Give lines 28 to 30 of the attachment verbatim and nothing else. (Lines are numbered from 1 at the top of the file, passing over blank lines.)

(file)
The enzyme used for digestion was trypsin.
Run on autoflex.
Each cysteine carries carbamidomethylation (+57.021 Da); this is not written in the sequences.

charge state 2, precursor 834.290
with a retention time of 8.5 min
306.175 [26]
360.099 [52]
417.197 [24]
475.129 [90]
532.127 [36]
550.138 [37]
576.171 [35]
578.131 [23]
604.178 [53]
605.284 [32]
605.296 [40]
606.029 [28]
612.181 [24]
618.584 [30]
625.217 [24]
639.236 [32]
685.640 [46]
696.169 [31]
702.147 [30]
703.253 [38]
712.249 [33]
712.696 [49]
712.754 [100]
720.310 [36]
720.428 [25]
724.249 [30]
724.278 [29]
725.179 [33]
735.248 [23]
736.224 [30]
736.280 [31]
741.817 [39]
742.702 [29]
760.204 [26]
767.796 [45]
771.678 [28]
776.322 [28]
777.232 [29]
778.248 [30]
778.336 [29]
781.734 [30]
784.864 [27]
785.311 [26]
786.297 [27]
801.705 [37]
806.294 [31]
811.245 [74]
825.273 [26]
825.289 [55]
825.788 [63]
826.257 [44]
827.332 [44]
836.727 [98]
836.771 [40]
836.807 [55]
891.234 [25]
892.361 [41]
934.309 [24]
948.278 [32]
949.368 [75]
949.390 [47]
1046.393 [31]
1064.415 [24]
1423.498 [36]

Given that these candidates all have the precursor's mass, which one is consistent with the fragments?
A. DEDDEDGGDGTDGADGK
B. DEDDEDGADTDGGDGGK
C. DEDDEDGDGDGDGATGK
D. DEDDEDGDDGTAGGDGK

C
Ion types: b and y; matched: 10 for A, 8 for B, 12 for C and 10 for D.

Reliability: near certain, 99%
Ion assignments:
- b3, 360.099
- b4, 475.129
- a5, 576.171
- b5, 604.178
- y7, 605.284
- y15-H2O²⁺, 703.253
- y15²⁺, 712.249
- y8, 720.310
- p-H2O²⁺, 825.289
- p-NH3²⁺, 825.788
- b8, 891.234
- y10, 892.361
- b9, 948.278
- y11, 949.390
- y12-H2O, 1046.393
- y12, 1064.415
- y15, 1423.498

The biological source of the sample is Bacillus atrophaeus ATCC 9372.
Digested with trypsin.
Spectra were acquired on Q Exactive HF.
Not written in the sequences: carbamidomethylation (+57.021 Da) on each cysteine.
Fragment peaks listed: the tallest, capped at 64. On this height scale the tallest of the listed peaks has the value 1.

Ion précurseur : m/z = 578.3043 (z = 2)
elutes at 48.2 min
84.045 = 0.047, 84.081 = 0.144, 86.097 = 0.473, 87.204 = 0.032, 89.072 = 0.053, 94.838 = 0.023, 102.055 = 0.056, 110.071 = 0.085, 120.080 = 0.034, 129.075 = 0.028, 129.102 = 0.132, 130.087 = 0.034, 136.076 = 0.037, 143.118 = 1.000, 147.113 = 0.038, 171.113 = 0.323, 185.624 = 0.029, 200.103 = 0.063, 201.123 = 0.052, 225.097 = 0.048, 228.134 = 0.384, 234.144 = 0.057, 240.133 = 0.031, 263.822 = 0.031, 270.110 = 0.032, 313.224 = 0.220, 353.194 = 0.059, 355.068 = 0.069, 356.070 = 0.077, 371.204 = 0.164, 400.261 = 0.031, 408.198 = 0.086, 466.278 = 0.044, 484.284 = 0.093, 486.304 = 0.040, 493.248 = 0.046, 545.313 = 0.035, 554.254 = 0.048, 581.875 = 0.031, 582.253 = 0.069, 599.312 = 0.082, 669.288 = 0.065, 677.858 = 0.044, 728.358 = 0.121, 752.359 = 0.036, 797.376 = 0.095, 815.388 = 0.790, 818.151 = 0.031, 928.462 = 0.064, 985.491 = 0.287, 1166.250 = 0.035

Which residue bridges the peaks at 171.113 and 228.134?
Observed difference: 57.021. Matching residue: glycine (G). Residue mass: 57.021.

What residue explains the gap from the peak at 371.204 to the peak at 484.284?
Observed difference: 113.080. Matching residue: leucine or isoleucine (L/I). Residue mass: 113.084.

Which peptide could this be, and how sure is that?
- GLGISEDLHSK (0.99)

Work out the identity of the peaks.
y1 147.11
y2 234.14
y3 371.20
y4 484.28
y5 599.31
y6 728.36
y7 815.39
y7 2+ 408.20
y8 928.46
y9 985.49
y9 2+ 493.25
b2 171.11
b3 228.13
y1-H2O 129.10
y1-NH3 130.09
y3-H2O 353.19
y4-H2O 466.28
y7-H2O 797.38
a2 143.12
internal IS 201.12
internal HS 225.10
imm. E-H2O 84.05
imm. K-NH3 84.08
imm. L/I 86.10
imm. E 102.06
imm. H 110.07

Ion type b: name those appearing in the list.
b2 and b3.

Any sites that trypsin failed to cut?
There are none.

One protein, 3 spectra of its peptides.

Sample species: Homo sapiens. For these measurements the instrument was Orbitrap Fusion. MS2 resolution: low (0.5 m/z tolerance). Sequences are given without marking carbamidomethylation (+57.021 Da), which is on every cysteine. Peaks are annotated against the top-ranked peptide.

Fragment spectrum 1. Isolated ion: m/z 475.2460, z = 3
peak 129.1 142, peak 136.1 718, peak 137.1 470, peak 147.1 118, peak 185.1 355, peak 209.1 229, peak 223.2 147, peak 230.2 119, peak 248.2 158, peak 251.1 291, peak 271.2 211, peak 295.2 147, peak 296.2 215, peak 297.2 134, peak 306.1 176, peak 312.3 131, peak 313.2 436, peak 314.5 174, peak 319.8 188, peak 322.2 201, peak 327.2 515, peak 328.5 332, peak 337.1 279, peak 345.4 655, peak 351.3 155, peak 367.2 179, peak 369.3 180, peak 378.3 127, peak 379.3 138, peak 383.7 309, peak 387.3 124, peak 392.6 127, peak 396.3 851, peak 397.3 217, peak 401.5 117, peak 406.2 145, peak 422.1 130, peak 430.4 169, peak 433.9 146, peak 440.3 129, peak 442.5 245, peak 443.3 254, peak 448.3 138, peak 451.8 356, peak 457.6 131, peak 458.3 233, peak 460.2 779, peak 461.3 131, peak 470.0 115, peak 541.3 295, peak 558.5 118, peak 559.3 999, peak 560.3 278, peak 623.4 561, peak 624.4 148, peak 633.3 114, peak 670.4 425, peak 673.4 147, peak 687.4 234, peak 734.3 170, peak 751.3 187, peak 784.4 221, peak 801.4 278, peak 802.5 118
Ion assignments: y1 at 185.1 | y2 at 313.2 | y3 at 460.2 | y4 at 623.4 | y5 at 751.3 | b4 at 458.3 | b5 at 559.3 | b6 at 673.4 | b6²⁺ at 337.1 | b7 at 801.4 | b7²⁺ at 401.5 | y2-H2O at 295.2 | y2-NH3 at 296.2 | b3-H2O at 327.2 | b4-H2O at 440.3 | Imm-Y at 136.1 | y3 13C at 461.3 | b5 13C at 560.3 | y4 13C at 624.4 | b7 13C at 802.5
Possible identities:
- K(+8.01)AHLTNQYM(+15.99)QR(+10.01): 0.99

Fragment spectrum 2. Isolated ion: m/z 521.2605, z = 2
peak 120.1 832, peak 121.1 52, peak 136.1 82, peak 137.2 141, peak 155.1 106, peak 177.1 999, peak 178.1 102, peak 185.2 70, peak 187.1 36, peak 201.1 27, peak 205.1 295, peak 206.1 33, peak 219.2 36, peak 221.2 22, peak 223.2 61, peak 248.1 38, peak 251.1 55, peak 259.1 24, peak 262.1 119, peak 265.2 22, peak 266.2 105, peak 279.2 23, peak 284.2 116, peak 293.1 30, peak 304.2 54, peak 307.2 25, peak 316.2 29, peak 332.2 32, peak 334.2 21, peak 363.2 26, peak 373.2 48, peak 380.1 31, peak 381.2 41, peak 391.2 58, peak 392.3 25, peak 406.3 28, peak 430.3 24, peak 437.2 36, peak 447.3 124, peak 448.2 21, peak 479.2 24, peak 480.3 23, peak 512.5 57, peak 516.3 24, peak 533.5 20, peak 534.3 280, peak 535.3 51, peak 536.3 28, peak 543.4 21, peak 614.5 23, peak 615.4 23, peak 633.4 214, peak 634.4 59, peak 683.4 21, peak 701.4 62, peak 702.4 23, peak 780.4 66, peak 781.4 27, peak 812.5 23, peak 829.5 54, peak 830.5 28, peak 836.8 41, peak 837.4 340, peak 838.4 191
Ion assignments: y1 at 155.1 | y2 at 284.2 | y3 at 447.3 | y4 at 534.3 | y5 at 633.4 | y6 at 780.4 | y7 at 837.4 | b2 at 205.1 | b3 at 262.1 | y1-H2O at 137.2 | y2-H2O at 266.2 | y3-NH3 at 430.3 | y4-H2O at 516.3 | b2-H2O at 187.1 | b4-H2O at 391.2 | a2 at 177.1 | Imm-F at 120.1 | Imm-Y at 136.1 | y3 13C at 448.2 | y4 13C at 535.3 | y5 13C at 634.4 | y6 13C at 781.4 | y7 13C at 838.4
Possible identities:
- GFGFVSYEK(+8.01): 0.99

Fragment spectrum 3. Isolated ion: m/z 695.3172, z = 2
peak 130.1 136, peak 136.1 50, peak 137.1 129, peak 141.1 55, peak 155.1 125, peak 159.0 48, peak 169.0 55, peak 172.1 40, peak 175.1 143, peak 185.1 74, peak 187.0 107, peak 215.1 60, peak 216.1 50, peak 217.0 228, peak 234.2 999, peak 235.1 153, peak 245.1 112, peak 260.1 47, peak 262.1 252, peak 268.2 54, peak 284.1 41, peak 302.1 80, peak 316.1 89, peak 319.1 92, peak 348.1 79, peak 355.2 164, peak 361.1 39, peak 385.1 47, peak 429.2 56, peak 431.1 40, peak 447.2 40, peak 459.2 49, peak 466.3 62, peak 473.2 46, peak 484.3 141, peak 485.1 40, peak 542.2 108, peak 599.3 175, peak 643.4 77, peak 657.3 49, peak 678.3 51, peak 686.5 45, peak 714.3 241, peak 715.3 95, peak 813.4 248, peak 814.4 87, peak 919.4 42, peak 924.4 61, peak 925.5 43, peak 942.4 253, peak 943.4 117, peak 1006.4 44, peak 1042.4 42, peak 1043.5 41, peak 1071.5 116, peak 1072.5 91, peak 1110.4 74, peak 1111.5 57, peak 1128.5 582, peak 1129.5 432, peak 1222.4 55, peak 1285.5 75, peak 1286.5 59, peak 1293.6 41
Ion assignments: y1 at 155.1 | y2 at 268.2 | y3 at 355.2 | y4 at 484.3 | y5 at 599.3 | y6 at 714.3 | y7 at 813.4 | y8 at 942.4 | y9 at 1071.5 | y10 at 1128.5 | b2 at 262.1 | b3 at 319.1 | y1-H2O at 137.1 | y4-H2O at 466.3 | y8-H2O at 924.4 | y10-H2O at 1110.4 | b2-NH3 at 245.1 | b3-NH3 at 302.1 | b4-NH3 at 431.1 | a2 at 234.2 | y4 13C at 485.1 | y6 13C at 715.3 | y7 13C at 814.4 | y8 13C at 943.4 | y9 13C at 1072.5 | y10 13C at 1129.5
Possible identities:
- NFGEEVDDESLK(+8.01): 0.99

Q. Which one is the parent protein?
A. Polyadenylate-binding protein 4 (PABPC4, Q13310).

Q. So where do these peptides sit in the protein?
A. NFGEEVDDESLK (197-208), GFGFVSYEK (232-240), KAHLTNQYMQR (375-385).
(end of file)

712.754 [100]
720.310 [36]
720.428 [25]